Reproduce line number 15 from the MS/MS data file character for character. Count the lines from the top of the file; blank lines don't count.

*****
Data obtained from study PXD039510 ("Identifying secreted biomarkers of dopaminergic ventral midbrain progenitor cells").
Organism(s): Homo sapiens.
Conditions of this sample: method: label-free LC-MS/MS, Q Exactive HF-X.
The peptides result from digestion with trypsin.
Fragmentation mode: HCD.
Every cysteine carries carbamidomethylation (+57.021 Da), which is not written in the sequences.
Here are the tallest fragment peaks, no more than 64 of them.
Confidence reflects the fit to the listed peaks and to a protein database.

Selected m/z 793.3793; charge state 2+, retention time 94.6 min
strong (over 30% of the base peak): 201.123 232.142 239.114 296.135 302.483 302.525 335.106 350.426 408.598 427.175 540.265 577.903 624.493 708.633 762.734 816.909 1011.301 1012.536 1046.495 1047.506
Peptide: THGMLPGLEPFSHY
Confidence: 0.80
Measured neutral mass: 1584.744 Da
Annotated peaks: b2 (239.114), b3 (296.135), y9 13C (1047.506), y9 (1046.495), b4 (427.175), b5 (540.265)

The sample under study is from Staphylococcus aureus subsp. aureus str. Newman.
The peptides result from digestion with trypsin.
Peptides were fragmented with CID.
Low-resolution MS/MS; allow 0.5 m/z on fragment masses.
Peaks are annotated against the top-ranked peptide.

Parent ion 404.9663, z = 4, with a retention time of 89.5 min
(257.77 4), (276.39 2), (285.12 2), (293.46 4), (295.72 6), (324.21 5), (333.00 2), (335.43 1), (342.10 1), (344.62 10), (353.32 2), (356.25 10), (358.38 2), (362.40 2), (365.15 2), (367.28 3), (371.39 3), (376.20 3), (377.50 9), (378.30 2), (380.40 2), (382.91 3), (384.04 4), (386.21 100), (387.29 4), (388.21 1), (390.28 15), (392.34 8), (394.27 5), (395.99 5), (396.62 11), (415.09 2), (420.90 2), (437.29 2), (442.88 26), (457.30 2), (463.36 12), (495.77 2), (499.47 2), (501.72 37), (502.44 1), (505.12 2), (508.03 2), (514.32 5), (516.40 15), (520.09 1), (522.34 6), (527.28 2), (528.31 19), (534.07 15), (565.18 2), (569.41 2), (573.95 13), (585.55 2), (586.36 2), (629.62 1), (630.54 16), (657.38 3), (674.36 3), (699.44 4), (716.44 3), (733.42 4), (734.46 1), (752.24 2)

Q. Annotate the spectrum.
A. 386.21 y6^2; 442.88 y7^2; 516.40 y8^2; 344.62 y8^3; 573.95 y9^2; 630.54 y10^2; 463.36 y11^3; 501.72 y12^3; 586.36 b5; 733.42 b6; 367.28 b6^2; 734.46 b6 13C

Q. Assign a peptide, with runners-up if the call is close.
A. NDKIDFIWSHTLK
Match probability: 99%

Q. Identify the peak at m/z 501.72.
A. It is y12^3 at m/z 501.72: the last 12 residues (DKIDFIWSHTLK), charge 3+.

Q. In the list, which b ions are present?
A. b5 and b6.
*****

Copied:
The sample under study is from Staphylococcus aureus subsp. aureus str. Newman.